Commonly Used Lubricant Additives

Commonly Used Lubricant Additives

Several lubricant additives in UAE serve to improve the wear and life of metal surfaces, such as iron, aluminum, brass and steel. Some additives increase the lubricity of the metal surfaces. Others reduce the amount of friction and swelling that occurs during the operation. Still others promote the growth of small crystals of silicon, which yield stronger and longer-lasting oils. These additional lubricants make after-market products more suitable for a variety of metal surfaces. This is especially true for hot-dip galvanizing and electrochemical processes.

Polyimide: is a particular additive that is commonly used in many after-market applications. It is a combination of two organic substances, i.e., glycerol and fatty acid.

Glycerol: is a natural product derived from plants and oil; it is generally considered safe to humans when used in dilute concentrations.

Fatty acids: such as methyl, propyl and ethyl, are obtained from petroleum, and are widely recognized as flame retardant and water repellent. The combination of these ingredients allows for the addition of lubricant additives that prevent heat buildup, promote corrosion inhibitors and improve lubrication.

Polymers: The use of polymers in lubricant additives is most common in applications that require friction reduction, such as in aerospace and transportation equipment. The friction between moving parts can easily damage expensive materials. Visit site to know more about lubricants. For example, excessive heat generated during take-off or de-rating from extreme pressure can melt bolts and bearings, reducing their useful life and causing significant repair costs. By using high-value materials with reduced wear and tear, and using lubricants that enhance lubricity and protect against friction, manufacturers can protect against damages that might be incurred during flight.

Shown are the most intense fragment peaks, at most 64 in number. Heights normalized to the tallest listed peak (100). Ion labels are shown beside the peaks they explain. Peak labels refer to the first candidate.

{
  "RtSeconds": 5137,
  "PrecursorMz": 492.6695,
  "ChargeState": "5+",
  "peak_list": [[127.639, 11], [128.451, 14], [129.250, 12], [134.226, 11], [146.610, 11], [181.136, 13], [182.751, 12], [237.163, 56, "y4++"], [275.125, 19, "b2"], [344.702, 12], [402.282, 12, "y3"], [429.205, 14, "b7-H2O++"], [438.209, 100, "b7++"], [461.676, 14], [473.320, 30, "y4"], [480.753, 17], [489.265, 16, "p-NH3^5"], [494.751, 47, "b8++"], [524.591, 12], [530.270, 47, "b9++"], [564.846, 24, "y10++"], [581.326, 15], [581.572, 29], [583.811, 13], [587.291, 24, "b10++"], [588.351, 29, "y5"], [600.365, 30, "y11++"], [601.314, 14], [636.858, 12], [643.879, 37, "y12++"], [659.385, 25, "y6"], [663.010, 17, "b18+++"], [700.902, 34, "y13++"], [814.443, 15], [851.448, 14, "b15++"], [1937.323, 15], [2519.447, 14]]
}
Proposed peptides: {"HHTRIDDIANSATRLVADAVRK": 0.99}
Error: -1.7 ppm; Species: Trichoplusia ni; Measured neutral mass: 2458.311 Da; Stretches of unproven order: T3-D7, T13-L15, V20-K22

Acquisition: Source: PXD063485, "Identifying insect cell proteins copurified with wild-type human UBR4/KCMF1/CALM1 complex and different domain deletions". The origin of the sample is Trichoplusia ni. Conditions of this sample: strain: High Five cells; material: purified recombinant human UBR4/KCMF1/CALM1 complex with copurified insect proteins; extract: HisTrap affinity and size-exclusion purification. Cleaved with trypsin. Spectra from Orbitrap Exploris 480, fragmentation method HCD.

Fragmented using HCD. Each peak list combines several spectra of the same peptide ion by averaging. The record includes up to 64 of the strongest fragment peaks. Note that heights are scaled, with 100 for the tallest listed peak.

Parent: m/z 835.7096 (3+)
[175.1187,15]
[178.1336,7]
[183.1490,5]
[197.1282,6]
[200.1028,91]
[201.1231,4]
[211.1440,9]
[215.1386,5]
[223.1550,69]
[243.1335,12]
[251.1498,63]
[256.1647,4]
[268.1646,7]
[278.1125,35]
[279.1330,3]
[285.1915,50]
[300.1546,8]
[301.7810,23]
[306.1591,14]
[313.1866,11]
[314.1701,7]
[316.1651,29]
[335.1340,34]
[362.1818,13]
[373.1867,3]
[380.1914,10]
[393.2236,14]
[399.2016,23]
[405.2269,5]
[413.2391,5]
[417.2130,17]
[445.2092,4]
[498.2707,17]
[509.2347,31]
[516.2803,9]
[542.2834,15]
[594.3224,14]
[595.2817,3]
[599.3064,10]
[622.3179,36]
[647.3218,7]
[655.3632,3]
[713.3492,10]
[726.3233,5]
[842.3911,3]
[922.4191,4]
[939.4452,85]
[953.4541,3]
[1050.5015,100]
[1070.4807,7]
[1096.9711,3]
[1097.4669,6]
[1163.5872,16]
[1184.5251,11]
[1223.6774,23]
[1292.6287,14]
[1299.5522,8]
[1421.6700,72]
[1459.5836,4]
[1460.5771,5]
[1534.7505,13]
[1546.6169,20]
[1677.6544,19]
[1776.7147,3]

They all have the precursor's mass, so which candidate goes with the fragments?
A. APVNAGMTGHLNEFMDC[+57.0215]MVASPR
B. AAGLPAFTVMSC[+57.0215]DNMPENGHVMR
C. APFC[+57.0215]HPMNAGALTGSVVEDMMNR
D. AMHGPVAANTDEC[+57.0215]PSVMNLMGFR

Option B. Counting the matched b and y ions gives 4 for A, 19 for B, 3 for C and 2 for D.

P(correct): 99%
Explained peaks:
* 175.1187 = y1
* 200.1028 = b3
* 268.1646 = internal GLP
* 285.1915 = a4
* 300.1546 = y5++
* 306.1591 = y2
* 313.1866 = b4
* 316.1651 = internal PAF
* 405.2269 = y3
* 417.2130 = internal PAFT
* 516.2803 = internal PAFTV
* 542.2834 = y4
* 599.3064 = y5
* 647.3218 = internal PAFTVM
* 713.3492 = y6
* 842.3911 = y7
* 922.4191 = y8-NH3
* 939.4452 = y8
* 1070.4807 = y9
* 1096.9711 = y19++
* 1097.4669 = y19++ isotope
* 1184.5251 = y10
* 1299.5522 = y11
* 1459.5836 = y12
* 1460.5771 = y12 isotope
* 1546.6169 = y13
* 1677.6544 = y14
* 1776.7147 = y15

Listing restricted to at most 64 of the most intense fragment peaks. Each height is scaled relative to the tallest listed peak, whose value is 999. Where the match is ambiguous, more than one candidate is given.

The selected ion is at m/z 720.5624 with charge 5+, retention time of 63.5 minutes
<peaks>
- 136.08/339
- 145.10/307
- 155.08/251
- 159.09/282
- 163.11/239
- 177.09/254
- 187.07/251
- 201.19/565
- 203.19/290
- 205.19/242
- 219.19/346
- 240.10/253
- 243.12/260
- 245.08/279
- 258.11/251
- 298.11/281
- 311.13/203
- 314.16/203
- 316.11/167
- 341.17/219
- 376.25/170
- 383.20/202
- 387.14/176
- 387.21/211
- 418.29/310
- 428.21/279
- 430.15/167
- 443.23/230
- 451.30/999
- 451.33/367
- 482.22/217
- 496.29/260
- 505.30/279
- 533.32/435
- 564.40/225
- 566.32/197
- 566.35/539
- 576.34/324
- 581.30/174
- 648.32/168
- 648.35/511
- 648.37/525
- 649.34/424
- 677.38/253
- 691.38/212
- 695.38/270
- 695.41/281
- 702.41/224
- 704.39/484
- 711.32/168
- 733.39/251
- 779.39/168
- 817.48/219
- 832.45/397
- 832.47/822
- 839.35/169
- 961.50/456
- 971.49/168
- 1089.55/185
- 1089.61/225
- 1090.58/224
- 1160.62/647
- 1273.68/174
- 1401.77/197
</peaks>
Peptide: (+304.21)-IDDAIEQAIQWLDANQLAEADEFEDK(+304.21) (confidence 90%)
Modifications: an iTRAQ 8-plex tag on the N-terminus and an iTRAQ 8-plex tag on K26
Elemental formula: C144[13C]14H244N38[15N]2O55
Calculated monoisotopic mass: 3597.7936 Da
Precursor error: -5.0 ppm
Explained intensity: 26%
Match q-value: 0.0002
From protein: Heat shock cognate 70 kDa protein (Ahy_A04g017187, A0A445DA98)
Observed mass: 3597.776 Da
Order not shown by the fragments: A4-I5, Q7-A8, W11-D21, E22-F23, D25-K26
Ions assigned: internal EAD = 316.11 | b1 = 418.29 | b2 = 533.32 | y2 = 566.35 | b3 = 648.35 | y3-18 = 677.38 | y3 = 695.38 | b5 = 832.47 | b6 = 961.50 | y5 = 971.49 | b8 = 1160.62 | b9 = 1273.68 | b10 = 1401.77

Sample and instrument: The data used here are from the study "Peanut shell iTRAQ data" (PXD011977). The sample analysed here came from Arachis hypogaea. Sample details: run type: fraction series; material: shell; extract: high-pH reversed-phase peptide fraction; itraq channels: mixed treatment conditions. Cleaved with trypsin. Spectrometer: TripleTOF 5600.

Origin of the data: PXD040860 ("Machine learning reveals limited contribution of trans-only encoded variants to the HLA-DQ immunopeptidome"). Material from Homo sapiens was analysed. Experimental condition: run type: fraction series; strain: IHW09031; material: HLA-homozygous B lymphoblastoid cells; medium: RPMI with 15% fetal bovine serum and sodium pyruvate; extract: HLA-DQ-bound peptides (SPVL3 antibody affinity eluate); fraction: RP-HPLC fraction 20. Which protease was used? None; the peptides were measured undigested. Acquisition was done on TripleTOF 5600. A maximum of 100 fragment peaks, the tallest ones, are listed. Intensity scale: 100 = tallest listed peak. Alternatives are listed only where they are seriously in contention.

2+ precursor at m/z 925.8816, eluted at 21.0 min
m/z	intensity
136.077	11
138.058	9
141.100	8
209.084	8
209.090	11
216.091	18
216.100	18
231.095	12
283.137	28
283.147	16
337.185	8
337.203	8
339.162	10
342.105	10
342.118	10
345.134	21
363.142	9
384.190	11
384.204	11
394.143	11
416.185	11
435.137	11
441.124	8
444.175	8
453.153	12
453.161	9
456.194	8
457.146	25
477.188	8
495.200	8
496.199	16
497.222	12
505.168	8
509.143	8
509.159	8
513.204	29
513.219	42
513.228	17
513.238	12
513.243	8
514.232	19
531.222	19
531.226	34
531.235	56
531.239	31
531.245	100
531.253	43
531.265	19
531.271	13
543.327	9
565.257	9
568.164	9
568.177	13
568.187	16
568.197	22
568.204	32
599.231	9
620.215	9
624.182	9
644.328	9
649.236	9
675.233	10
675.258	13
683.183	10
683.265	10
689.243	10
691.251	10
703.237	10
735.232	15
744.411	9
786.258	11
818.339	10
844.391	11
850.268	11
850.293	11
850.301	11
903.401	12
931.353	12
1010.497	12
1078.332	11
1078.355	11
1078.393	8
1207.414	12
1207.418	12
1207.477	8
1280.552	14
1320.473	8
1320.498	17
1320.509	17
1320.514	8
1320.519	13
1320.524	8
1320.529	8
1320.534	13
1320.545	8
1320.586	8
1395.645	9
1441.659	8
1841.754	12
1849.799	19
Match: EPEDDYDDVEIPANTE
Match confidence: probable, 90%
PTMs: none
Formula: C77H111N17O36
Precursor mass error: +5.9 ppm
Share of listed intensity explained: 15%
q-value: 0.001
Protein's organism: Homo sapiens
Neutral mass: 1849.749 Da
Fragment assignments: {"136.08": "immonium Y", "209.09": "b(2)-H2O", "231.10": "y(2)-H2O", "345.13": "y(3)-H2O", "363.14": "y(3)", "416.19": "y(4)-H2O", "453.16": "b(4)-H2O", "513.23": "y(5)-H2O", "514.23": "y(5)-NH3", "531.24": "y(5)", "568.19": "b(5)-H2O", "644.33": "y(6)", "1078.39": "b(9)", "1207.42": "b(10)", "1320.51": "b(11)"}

Corrosion Protectors: Another type of lubricant additives and lubricants are corrosion protectors. Commonly used in the transportation, military and industrial sectors, they form barriers against corrosive agents, minimizing the effects of chemical reactions that naturally occur as a byproduct of heat and friction. Common examples of corrosion protectors include  friction shield additives, anti-corrosion sprays and dispersants. Like lubricants, these compounds are available in liquid, gelled and aerosol forms, although some are water-soluble, making them suitable for use in all conditions.

Silicone Rubber: One of the most widespread forms of lubricant additives is silicone rubber. The unique property of this material makes it very economical to use as a lubricant. Silicone oil de-greases, reduces friction and extends the shelf life of many different types of machines, which is why it is so often found in lubricant additives.